install NFS server Centos / Red hat

1. Install NFS and Create Directories

The first step is to create a NFS server if one is not already set up. The client OS filesystem lives (is stored) on that NFS server. As part of the PXE boot process a host with a PXE boot enabled network card, will issue a broadcast for a an IP address, and be provided that IP assignement by DHCP server aloing with a optional field for a so-called ‘next-server’ and an initial boot image to chain load after the minimal boot image used by the network card (from ROM, or other source) . The host the retreives its files and configurations from the NFS share configured in this section.

Having spare disk space available in the NFS export becomes a necessity as one starts adding more than one variety of an installation, because the entire client system OS will be copied to the NFS server. Customarily, the end user /home is not carried in those images, but separately mounted. Go ahead and install the NFS packages if they aren’t already installed on your server.


# yum install nfs-utils nfs-utils-lib sytem-config-nfs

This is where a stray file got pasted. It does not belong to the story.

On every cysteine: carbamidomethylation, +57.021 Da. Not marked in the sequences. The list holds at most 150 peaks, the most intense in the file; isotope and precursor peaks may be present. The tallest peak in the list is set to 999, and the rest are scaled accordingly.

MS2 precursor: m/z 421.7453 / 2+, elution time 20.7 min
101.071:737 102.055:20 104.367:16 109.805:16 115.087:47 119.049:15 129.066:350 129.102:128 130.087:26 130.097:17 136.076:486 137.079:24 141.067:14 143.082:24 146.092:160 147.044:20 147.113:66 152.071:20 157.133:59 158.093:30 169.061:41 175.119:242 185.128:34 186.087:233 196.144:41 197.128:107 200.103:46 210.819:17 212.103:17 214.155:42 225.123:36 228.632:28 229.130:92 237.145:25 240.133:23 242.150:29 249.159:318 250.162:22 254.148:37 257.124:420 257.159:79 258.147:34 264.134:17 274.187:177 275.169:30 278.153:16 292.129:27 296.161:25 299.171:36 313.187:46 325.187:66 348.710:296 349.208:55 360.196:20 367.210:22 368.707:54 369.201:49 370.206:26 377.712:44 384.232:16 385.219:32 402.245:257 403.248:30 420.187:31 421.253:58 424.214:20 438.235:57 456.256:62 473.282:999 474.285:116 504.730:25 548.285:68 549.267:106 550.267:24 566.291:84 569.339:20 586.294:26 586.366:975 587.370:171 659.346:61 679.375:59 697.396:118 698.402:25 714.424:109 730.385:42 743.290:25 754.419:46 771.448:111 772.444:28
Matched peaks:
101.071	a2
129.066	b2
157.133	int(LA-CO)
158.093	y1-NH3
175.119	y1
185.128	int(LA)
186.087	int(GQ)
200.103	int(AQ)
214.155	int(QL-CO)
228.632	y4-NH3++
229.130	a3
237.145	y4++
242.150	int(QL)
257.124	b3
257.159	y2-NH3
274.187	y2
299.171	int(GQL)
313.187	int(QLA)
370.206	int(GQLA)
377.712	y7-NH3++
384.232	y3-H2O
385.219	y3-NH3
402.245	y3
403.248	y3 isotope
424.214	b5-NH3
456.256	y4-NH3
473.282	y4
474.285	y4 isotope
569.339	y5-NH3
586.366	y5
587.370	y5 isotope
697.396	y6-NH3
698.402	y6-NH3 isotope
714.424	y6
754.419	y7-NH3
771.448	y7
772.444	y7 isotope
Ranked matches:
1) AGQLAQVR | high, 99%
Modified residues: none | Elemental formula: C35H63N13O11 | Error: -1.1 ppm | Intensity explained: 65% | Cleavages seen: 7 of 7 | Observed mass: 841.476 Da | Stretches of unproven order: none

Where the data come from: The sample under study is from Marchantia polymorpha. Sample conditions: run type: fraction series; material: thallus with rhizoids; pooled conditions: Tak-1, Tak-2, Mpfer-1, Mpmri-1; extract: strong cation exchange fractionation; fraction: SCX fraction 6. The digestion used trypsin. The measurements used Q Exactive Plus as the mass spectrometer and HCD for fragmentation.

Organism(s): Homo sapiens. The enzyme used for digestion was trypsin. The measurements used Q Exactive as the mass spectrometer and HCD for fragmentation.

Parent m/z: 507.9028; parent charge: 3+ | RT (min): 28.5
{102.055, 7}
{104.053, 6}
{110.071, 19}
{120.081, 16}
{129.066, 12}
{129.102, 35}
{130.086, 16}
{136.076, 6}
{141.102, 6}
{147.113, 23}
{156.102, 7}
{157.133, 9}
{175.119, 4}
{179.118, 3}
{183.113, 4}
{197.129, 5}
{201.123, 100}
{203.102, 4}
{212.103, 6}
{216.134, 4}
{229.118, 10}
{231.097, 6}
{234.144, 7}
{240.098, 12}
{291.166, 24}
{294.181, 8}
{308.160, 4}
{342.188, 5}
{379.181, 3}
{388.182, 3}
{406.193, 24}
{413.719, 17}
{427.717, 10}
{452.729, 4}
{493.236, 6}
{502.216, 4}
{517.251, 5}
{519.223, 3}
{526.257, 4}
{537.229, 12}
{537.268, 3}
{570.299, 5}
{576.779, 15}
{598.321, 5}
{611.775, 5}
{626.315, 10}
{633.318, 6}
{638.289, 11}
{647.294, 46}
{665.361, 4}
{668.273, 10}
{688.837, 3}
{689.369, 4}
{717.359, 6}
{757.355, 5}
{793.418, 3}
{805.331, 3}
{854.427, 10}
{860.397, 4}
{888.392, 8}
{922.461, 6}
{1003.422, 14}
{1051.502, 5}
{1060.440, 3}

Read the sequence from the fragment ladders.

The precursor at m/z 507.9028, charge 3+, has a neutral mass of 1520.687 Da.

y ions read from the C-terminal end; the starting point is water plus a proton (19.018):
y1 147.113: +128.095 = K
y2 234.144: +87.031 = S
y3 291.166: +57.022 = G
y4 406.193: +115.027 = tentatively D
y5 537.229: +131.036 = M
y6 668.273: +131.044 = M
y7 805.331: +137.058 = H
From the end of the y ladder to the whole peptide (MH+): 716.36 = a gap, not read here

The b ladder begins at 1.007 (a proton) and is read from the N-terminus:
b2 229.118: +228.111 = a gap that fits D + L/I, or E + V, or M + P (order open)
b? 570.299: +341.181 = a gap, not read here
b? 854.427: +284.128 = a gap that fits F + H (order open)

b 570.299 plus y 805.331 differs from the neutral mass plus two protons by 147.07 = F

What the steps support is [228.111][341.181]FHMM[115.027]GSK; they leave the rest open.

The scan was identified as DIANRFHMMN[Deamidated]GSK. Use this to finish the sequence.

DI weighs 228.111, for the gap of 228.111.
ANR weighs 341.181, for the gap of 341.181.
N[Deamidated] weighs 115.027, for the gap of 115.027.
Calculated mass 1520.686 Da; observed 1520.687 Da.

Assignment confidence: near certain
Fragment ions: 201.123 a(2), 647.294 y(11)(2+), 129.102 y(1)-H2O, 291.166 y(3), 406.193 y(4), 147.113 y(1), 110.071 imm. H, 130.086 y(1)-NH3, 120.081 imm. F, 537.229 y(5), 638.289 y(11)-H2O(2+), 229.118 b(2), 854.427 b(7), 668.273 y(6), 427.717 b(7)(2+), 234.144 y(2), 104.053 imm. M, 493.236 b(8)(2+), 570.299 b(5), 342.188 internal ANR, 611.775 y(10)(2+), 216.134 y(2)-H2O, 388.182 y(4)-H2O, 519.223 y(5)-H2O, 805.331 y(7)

Next, create the directories that you will be needing later on. These will be the actual NFS shares specified. If you want to put these somewhere else, or you can to specify different names, do so. You can share them from anywhere. The first directory will host a server installation of CentOS4, and the second directory a CentOS installation with a desktop environment.


# mkdir -p /var/backup


2. Configure NFS Mounts

Now you need to create the actual shares with read-write permission and start the NFS server.


# vim /etc/exports
/var/backup              *(rw,sync,no_root_squash)

Start the NFS server and verify the NFS shares are ok and start the service. If NFS services are already running, then reload them.


# service nfs start (reload)
# chkconfig nfs on
# nfs-export -l

Client side Mount

edit your  /etc/fstab

# vi /etc/fstab

add this line

server_ip:/var/backup /mnt/backup nfs defaults 0 0

exit and run this

# mount -a

check the mount point with


#df -h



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